Polish, German foreign ministers discuss historical issues in Warsaw
Poles have a sense of injustice for the harm done as a result of World War II, Foreign Minister Jacek Czpautowicz said after talks in Warsaw on Wednesday with his German counterpart, Heiko Maas, who said Germans feel morally responsible for the war.
Historical issues were on the agenda of the two foreign ministers' talks in Warsaw. The discussion also touched on the future of the EU, including the election of the new president of the European Commission (EC).
Czaputowicz noted that Maas's visit was related to the 75th anniversary of the outbreak of the Warsaw Uprising and stated that it was an expression of Maas's "historical sensitivity" and emphasised the importance of historical issues in Polish-German relations. "The visit of Minister Heiko Maas is evidence of the close relations of Poland and Germany as well as of the importance that both parties attach to frank, intensive dialogue between our two countries," Czaputowicz said.
The Polish foreign minister was positive in his assessment of the idea of building a monument to Polish victims of World War II in Berlin. "In our assessment, the monument should be a place of remembrance and reflection on the victims as well as having educational value, if that monument is to be built," the minister said. "Carrying out the idea of building [it] would be an important symbolic gesture and a signal evidencing German empathy for Polish historical sensitivity."
Asked about the issue of war reparations from Germany, the Polish FM stressed that difficult issues should not be avoided in bilateral relations. "Poles have a sense of a certain injustice, and also a lack of compensation for the harm, the losses incurred as a result of war activities," he said. "It is a matter of public debate and I believe there is no reason to avoid the subject in mutual relations."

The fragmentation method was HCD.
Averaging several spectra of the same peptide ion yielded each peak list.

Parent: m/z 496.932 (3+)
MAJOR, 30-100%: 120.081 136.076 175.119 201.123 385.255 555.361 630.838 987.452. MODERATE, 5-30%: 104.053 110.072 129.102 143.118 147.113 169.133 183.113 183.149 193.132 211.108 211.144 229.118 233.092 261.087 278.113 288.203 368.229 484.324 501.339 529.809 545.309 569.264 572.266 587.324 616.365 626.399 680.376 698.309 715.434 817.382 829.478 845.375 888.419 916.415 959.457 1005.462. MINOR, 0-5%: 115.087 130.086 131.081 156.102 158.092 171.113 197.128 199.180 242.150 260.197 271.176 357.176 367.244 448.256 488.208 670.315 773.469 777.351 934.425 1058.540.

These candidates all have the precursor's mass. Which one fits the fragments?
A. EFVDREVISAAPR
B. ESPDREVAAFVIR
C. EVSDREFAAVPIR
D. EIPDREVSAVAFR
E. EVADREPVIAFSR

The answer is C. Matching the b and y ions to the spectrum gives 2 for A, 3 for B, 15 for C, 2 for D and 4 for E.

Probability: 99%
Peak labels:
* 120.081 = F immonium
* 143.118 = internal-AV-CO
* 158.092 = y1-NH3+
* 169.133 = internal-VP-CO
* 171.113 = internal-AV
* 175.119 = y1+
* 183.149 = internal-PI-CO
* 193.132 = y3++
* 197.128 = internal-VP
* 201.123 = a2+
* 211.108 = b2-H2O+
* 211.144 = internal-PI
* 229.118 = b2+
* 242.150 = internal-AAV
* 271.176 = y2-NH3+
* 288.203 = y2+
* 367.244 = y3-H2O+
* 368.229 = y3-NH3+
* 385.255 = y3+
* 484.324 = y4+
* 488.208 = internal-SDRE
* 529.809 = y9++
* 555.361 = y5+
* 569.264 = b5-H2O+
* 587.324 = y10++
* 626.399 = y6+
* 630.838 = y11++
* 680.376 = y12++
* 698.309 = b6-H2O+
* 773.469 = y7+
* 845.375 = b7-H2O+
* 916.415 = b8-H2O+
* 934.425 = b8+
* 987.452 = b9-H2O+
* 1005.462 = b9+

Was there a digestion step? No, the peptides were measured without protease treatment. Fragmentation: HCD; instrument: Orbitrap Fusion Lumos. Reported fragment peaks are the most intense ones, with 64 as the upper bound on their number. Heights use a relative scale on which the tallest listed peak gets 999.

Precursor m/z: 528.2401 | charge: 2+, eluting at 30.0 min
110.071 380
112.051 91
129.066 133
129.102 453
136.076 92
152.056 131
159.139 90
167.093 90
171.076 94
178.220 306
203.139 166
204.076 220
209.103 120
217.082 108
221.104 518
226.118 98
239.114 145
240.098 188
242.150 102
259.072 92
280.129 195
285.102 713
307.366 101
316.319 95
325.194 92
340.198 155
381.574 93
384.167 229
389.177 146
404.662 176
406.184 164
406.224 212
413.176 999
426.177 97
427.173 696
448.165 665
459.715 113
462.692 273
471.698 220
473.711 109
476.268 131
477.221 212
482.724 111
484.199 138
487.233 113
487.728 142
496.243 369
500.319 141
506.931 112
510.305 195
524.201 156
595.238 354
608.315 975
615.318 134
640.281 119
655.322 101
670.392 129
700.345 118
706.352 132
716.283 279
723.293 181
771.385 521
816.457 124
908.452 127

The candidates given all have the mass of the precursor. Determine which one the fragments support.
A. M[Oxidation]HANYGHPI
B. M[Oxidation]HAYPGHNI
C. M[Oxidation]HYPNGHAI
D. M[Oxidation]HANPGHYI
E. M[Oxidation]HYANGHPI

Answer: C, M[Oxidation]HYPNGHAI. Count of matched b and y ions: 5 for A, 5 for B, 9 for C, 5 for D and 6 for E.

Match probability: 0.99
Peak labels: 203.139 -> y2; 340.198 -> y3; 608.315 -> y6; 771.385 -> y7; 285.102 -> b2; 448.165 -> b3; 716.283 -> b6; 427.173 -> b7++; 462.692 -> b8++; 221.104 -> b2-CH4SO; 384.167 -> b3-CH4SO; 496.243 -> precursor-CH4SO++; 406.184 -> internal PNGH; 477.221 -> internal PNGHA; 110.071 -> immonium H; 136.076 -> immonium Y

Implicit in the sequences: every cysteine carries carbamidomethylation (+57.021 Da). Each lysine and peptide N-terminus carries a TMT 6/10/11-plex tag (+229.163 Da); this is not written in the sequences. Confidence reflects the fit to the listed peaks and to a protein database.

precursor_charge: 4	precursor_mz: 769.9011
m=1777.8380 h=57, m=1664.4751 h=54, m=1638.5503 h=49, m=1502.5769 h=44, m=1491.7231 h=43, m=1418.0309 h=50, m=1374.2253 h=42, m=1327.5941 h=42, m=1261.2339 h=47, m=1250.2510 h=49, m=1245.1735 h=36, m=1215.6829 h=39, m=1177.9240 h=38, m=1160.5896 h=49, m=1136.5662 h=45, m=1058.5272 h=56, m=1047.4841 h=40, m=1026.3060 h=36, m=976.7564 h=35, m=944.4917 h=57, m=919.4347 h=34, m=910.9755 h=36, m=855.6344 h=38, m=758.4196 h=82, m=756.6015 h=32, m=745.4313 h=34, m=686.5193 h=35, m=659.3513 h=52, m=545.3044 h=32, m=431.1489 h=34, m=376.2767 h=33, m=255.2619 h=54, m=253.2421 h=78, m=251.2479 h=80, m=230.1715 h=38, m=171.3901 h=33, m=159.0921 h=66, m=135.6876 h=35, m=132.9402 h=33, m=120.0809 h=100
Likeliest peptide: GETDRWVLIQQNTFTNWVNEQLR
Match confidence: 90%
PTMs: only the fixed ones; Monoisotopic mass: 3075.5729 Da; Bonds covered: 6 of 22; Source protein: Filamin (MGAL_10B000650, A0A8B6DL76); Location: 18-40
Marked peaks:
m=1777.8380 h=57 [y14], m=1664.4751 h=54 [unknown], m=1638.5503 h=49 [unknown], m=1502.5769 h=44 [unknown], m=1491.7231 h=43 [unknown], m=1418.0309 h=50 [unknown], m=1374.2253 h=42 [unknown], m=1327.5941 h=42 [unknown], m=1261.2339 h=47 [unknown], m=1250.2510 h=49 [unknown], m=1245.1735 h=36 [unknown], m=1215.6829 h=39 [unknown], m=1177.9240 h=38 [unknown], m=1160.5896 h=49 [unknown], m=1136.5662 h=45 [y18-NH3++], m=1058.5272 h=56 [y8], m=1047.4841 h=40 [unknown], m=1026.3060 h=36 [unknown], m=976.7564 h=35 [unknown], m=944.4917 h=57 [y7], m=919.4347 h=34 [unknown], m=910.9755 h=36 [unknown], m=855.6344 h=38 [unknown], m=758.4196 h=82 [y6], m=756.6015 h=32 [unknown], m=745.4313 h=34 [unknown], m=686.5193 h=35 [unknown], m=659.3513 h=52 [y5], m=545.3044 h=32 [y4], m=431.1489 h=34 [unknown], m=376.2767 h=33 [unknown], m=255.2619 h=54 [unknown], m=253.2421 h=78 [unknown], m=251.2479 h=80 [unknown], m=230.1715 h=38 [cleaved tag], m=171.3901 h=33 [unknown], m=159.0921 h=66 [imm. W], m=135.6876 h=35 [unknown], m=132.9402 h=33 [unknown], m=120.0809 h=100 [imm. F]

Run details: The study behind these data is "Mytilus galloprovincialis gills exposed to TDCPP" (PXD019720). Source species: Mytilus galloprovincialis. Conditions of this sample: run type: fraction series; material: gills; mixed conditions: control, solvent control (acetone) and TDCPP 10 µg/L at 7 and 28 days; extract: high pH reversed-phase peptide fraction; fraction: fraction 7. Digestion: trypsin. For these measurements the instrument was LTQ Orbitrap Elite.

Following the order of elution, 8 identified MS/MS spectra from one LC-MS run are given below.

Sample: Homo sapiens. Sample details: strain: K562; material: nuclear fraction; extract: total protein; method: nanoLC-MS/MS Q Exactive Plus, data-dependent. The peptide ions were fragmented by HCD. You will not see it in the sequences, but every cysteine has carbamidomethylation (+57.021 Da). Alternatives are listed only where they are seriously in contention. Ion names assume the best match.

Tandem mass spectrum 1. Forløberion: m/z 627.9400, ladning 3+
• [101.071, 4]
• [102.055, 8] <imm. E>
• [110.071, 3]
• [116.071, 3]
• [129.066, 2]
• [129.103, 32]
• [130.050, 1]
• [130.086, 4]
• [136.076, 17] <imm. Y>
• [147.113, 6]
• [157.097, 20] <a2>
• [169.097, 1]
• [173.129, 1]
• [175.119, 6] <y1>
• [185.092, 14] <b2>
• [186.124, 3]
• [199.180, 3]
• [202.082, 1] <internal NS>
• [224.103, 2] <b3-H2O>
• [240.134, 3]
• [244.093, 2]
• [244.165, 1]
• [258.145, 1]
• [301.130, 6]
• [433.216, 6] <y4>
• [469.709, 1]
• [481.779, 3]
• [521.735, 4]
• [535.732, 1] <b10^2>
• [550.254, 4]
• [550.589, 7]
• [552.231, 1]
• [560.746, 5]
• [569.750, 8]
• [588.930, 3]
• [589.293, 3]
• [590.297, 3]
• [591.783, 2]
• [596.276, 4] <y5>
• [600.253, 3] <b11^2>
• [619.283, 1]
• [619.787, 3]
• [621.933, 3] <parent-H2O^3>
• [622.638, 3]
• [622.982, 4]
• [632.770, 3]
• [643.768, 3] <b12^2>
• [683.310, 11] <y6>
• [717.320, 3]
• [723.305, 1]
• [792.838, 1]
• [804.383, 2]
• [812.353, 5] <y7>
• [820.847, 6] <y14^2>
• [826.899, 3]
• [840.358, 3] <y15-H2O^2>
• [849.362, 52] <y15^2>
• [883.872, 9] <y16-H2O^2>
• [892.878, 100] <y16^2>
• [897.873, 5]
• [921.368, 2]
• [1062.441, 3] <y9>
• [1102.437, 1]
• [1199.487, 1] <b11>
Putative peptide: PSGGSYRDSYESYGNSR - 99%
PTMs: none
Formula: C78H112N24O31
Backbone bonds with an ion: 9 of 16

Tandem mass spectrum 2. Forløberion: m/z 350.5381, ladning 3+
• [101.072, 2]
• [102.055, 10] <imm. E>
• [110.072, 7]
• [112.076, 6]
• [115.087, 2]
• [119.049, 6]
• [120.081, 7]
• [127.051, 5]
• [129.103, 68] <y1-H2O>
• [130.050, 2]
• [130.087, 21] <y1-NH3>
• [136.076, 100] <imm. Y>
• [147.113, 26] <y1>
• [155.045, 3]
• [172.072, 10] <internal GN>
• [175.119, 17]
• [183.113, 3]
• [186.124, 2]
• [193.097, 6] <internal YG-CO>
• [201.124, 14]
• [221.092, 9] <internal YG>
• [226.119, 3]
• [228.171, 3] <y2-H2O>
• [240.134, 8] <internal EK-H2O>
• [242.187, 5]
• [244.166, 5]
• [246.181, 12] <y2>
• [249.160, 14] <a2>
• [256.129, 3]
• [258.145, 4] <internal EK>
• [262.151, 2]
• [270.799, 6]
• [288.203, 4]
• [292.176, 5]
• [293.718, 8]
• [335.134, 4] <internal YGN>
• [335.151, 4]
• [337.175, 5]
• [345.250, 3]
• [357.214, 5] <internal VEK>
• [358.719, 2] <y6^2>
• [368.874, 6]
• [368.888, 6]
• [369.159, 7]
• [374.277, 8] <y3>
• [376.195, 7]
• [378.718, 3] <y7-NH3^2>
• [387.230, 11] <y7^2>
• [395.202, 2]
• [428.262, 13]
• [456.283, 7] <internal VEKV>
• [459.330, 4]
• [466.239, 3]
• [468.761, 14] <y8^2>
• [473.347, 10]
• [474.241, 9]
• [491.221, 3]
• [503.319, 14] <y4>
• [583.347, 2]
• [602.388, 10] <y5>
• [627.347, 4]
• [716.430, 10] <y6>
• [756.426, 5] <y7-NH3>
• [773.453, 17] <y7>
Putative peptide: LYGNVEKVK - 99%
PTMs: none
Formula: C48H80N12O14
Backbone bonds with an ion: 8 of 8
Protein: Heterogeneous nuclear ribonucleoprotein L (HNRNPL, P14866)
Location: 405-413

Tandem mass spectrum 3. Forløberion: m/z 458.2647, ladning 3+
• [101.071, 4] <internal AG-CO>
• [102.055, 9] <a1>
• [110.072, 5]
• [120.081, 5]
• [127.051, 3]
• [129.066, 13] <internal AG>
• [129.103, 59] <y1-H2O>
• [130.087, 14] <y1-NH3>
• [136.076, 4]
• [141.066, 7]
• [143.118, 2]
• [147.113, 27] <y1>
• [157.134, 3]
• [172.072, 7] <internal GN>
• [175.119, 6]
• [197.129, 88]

He pointed out that the ministry is currently awaiting the outcome of work by a special parliamentary team set up to assess the extent of reparations and, in his view, that should form the basis of discussions on the matter in the future. Czaputowicz also stated that ceremonies marking the 80th anniversary of the war's outbreak would be attended by both countries' presidents, Poland's Andrzej Duda and Germany's Frank-Walter Steinmeier.
"What Germans did to the Poles fills us with shame," Maas said. "The unspeakable suffering that the Poles experienced here in Warsaw and in the whole country moves many Germans and me personally and I want to express that today," he continued, going on to thank Czaputowicz for the invitation to mark the anniversary of the Warsaw Uprising, which he said showed great trust from a friend.
"But memory and settlement, for example within the framework of today's visit here in Warsaw, will never be finished," Maas said. "Germans feel morally responsible for World War II and for what it did to Poland. We must never forget the suffering we caused to other countries and above all to Poland."
Czaputowicz announced that Wednesday's talks had also concerned the future of the EU, including the election of the new EC president, which he described as a chance for new openings. "In the spirit of compromise, taking into account the interests of all members, including from Central Europe, Poland is striving for the EU to be strong, democratic, efficient and solidarity-based," he said. "We are sharing that point of view and Polish-German cooperation is key to achieving that ambitious goal."
Also on the agenda was the Polish-German round table, the next sitting of which will be in November, as well as the Berlin Process to support the integration of the Western Balkans with the EU.
Heiko Maas also stated that Germany would not participate in the US-led military mission to defend the Strait of Hormuz. "The German government will not take part in the US-planned and proposed maritime mission," he was quoted by the dpa agency as saying, going on to note that Germany wished to prevent further escalation of tensions in the Persian Gulf region, where he said there is no possibility of a military solution.